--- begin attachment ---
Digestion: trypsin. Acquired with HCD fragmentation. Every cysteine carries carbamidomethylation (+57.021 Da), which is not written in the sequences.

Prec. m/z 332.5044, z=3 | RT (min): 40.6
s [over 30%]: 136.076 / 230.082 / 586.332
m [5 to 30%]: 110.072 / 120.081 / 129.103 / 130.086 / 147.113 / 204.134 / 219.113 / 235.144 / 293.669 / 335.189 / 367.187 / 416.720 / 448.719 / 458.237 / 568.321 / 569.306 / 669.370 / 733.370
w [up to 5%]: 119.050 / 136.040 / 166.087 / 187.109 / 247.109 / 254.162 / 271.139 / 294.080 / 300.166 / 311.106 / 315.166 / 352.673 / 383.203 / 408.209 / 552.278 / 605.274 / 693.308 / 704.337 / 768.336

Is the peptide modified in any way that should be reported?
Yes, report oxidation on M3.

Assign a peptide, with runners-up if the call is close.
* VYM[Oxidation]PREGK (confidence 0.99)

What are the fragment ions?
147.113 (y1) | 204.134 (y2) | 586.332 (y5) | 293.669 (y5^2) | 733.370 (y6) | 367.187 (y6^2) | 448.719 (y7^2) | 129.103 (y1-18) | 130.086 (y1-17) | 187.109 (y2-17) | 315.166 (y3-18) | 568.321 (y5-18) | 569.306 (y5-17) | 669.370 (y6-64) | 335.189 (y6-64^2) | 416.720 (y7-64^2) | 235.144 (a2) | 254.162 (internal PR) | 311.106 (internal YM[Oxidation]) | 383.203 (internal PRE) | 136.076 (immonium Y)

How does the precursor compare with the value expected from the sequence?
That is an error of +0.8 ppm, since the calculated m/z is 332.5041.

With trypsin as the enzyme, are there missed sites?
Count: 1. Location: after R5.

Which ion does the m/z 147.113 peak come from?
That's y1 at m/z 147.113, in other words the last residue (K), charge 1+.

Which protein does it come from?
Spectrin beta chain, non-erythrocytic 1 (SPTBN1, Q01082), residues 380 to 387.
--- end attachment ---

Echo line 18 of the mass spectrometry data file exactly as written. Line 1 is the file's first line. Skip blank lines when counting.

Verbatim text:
Which protein does it come from?